Indiana’s state government has triggered a nationwide controversy by approving a law that critics say is aimed at allowing discrimination against gays and lesbians. The controversy stems from divergent notions of religious freedom in America. VOA's Jerome Socolovsky reports.
Video

Video Indiana Controversy Highlights Divergent Meanings of Religious Freedom

Indiana’s state government has triggered a nationwide controversy by approving a law that critics say is aimed at allowing discrimination against gays and lesbians. The controversy stems from divergent notions of religious freedom in America. VOA's Jerome Socolovsky reports.
Video

Video Nigerians Welcome Buhari's Return to Power

Crowds of jubilant Nigerians nationwide have celebrated the return to power of former military ruler Muhammadu Buhari. The retired army general won this year's presidential election with more than 2 million votes more than incumbent President Goodluck Jonathan. Buhari's supporters hope he can strengthen the country's economy and security once he takes office in late May. Zlatica Hoke has this story.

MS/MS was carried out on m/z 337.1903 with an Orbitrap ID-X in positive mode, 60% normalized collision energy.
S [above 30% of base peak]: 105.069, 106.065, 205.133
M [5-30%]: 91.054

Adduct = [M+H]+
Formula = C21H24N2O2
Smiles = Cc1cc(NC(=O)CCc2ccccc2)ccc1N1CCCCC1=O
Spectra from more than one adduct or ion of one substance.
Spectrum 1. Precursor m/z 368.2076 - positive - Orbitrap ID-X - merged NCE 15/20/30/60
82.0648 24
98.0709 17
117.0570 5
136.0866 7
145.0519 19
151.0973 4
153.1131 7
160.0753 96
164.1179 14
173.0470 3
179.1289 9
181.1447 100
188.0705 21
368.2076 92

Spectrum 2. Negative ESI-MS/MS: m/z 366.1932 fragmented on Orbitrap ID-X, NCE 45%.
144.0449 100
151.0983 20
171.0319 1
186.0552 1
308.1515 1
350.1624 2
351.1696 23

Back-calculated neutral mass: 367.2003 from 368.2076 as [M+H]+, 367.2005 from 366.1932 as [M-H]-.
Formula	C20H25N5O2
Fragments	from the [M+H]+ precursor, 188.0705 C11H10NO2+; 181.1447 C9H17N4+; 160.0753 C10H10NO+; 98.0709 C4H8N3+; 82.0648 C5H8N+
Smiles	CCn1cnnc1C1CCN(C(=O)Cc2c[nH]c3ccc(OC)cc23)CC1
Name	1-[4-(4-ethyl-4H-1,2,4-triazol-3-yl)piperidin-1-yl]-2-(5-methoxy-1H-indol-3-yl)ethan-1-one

Video

Video Report: State of Black America a 'Tale of Two Nations'

The National Urban League has described this year's "State of Black America" report as a "tale of two nations." The group's annual report, released earlier this month (March), found that under an equality index African Americans had only 72% parity compared to whites in areas such as education, economics, health, social justice and civic engagement. It’s a gap that educators and students at Brooklyn’s Medgar Evers College are looking to close. VOA's Daniela Schrier reports from the school.
Video

Video Film Tells Story of Musicians in Mali Threatened by Jihadists

At this year's annual South by Southwest film and music festival in Austin, Texas, some musicians from Mali were on hand to promote a film about how their lives were upturned by jihadists who destroyed ancient treasures in the city of Timbuktu and prohibited anyone from playing music under threat of death. As VOA’s Greg Flakus reports from Austin, some are afraid to return to their hometowns even though the jihadists are no longer in control there.
Video

Video Gamma Ray Observatory to Open Soon in Mexico

American and Mexican scientists have completed construction of the world's largest gamma ray observatory, situated high in central Mexico’s Sierra Negra Mountain. The observatory's huge array of water-based detectors will soon start discovering secrets about black holes and supernovas. VOA’s George Putic reports.
Video

Video Ebola Vaccine Trials Underway in West Africa